Winston Peters has announced that he will team up with the Labour Party to form a coalition government.
The New Zealand First leader has been in talks with both major parties right up to the last hours discussing policy and negotiating ministerial roles.
Peters says he believes he has made the right decision for the benefit of all New Zealanders.
He said, “We had a choice to make whether it was either with National or Labour for a modified status quo all for change. In our negotiations, both National and Labour were presented with that opportunity. Working together, co-operating together for New Zealand. That's why in the end we chose a coalition government of NZ First with the NZ Labour Party."
The New Zealand First leader will now go into discussion over possible cabinet positions and future roles of his members within the coalition government.
Winston Peters is no stranger to holding the balance of power. In 1996 he formed a coalition government with the National Party securing the role of Deputy Prime Minister and Treasurer.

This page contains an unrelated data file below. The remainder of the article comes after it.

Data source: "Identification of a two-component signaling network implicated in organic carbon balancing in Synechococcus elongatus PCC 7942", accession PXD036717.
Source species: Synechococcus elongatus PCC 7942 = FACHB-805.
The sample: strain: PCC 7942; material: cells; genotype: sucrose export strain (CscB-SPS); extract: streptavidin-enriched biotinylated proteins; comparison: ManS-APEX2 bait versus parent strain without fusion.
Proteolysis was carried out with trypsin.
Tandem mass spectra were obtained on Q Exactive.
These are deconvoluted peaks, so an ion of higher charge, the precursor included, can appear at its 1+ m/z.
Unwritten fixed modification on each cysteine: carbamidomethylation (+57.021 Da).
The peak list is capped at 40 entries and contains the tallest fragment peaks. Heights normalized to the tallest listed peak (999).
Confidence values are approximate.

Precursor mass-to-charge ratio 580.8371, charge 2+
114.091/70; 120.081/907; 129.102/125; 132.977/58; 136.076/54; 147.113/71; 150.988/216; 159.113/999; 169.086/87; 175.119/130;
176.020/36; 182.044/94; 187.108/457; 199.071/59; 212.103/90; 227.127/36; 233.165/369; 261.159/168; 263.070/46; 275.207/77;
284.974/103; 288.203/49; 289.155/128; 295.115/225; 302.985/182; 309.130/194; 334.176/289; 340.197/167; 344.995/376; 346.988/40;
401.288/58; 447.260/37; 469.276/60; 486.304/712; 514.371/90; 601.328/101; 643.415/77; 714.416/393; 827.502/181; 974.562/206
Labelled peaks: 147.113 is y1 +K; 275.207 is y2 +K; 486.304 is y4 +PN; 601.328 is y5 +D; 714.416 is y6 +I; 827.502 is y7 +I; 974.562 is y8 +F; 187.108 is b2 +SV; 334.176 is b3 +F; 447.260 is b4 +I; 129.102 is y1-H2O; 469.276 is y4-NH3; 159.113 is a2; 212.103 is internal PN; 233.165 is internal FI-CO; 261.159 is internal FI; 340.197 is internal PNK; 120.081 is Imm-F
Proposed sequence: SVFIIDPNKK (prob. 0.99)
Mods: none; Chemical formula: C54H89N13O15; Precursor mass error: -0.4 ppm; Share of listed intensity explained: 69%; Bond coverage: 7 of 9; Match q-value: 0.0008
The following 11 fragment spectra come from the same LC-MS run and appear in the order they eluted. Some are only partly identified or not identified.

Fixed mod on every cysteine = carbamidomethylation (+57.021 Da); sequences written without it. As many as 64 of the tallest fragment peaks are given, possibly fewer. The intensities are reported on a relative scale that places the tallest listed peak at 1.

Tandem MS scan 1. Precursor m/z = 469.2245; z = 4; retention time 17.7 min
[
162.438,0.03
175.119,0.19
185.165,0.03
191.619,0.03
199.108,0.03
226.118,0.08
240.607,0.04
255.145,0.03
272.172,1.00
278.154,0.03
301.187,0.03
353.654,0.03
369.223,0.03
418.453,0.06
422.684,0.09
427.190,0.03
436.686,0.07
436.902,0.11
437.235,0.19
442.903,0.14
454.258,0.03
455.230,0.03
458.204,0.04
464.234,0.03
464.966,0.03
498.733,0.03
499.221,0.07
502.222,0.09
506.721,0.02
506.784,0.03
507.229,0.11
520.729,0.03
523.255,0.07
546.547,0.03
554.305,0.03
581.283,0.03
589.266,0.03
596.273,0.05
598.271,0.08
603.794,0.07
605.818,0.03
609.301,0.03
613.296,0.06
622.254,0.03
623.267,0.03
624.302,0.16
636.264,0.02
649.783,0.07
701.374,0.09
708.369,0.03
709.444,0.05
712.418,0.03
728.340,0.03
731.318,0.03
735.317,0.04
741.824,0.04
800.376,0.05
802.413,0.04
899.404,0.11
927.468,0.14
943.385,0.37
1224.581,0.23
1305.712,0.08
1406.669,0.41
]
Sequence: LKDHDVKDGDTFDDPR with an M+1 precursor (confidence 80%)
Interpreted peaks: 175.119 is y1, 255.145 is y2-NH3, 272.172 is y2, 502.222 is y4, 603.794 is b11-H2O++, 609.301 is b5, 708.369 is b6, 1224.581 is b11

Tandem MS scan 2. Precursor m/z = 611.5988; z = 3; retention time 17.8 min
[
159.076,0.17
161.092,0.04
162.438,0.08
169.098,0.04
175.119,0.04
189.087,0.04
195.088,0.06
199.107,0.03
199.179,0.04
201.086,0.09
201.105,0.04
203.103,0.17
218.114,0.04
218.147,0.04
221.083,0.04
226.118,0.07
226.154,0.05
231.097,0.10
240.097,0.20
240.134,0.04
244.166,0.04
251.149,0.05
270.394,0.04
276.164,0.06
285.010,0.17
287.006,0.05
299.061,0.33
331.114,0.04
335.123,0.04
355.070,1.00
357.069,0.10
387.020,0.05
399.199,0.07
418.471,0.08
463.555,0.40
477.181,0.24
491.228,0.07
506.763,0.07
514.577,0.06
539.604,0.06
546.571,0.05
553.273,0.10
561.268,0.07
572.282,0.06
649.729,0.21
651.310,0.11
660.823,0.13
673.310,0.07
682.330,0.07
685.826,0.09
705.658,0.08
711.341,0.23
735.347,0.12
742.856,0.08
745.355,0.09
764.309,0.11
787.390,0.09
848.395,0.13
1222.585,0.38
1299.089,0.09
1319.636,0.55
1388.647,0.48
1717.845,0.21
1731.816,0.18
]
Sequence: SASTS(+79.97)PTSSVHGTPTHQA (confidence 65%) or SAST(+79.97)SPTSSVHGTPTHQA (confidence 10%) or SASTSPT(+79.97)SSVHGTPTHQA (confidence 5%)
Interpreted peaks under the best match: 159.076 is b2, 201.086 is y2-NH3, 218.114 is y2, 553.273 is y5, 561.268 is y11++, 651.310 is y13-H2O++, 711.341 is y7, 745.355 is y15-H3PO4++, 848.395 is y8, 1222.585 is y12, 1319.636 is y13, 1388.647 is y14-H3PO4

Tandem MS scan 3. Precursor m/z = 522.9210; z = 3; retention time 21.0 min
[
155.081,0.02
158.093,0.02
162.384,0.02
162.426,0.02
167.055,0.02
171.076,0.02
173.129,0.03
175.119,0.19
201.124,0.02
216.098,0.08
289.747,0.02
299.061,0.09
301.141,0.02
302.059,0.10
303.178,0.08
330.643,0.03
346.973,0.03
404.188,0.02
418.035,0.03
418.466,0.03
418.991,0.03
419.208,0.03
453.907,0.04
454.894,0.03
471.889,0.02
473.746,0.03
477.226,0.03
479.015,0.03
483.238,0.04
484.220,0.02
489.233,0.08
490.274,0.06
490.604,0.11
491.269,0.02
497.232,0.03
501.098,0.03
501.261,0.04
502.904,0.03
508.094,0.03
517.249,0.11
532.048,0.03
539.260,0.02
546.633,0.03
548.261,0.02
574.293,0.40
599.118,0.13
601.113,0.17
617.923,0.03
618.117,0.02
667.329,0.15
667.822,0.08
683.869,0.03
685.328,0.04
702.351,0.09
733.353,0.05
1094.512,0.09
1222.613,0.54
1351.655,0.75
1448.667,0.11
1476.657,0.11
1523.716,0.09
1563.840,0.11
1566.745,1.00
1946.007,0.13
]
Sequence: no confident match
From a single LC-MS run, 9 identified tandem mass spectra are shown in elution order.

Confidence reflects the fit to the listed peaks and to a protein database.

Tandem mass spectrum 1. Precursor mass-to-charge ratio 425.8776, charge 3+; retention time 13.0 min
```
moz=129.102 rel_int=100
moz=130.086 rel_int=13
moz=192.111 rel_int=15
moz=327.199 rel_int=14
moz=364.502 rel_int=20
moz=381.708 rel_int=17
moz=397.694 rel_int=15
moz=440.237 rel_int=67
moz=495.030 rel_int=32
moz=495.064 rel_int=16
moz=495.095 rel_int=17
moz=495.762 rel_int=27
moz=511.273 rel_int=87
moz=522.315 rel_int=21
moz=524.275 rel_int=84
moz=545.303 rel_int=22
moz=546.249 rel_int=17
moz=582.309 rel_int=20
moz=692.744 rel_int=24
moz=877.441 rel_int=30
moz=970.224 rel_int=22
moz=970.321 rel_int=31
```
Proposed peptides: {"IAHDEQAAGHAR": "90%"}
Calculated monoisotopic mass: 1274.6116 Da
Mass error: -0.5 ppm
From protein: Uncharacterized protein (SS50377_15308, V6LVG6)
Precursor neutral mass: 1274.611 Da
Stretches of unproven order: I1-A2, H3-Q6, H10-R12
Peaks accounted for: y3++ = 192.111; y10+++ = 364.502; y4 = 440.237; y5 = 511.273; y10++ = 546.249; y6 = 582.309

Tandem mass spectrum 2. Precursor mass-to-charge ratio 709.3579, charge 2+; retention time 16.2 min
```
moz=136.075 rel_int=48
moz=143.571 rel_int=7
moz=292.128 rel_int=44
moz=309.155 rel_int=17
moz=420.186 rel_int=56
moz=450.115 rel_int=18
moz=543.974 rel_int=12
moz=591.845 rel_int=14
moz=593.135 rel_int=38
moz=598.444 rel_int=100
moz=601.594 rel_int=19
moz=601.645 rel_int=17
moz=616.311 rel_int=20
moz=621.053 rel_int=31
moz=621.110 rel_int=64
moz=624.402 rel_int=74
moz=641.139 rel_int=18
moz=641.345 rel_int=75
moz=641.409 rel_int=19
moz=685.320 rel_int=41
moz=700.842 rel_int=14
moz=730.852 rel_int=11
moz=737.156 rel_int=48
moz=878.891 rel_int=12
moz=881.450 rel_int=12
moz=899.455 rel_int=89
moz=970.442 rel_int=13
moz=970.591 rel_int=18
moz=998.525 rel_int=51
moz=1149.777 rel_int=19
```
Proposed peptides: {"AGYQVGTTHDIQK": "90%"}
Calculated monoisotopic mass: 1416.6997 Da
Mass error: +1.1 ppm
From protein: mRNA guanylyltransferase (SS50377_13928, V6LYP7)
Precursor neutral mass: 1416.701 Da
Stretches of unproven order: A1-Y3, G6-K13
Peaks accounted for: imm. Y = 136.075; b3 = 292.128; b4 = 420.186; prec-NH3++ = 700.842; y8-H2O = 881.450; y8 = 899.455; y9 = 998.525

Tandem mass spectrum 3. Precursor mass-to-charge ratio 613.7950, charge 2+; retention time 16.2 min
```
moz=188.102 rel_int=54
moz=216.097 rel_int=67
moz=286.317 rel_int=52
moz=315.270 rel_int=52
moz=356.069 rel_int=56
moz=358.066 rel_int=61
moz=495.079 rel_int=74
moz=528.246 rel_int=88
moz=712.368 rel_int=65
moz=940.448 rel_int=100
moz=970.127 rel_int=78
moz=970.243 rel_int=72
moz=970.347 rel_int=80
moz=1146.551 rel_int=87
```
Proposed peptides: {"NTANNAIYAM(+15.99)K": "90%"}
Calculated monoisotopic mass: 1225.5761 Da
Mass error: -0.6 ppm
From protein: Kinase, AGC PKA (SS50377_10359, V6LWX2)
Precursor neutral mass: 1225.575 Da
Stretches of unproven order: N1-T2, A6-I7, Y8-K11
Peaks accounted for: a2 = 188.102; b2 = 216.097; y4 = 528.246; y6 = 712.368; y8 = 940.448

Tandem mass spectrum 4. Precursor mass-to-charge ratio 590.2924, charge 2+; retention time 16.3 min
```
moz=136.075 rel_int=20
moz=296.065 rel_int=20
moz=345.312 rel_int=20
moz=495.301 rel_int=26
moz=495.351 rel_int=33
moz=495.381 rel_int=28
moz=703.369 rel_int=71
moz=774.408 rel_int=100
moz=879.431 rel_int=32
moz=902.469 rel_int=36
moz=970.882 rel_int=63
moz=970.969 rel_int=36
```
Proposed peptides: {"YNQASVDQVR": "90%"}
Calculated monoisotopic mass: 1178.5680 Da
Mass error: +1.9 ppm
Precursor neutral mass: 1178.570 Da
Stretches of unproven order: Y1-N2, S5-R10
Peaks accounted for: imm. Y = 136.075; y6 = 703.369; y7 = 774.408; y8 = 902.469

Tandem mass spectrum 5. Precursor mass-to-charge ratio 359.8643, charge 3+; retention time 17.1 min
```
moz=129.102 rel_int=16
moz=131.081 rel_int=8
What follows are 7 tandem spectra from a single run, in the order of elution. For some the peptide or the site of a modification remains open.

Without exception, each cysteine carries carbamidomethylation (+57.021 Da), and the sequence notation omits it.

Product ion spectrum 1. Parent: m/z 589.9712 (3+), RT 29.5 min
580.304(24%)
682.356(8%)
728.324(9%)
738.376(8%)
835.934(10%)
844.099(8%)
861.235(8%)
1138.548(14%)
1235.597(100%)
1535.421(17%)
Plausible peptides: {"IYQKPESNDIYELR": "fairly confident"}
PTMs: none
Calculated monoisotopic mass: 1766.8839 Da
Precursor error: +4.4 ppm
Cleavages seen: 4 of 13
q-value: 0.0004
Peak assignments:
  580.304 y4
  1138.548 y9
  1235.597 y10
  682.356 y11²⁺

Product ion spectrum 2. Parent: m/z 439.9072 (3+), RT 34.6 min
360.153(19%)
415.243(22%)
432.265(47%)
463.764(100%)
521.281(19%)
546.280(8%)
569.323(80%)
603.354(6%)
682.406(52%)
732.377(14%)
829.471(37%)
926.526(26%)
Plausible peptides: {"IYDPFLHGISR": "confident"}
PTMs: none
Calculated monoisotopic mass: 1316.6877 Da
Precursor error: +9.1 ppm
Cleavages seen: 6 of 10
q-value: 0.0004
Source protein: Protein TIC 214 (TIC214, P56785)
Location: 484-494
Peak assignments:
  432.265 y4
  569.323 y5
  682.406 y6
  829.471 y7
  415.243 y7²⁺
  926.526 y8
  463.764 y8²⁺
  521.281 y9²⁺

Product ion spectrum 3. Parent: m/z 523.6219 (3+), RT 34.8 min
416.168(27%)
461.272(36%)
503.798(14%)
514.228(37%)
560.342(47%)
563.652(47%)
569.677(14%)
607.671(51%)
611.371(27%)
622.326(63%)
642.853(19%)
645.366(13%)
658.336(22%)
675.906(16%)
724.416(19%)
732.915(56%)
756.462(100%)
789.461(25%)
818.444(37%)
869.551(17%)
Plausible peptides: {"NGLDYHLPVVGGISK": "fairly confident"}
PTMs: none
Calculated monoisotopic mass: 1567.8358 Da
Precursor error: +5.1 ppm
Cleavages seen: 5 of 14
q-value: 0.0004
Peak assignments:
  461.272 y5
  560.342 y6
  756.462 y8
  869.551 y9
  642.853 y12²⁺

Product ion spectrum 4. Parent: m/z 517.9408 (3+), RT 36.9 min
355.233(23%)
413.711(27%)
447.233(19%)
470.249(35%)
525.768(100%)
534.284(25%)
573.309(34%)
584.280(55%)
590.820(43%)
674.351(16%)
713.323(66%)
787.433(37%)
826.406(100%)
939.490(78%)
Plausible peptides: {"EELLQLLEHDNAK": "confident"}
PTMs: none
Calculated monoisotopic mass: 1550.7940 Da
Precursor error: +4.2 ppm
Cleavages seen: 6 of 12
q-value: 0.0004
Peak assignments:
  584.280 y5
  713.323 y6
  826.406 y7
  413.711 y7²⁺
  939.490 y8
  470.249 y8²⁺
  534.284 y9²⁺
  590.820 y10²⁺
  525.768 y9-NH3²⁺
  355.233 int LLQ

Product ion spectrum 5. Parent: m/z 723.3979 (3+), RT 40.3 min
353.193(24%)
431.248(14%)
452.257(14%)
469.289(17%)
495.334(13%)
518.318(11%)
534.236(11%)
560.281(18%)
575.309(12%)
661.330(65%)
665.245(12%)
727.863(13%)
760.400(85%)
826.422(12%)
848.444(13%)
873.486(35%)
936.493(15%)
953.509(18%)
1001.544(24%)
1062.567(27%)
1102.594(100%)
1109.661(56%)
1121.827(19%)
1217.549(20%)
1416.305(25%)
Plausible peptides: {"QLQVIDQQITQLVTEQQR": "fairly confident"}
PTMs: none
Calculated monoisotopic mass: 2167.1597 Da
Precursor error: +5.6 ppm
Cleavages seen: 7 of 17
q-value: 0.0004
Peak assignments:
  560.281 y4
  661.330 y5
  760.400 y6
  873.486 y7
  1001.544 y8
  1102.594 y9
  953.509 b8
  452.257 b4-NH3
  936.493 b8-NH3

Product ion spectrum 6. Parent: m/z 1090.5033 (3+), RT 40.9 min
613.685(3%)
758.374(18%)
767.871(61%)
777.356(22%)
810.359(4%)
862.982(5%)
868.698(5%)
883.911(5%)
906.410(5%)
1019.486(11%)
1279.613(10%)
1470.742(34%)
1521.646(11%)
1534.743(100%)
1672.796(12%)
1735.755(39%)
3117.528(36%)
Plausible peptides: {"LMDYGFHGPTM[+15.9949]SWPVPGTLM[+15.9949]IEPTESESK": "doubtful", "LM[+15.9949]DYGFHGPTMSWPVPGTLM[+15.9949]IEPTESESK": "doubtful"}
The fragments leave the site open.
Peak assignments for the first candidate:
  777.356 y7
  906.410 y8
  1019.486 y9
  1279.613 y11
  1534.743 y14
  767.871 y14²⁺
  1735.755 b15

That coalition was dissolved in 1998 after Jenny Shipley replaced then Prime Minister Jim Bolger.
Peters went on to join the Labour Party in a coalition agreement in 2005 serving as Minister of Foreign Affairs but stood down as a minister during a police investigation into a funding issue involving his party.
2008 saw Peters and his party exit parliament for a period after failing to reach the five percent threshold.
Support for Peters and his party returned in the 2011 election and New Zealand First won 6.8 percent of the party vote securing eight seats. The 2014 Election saw that support jump again to 8.66 percent gaining 11 seats.
The 2017 Election saw Winston Peters lose his electorate seat in Northland, but his party has returned again to Parliament with 9 seats overall. Peters was re-injected as King- or Queen-maker and has kept media guessing since election night as to which way he would sway.
The first meeting of the next government must be held on November 23, by then we should know who exactly will be the main players in Parliament.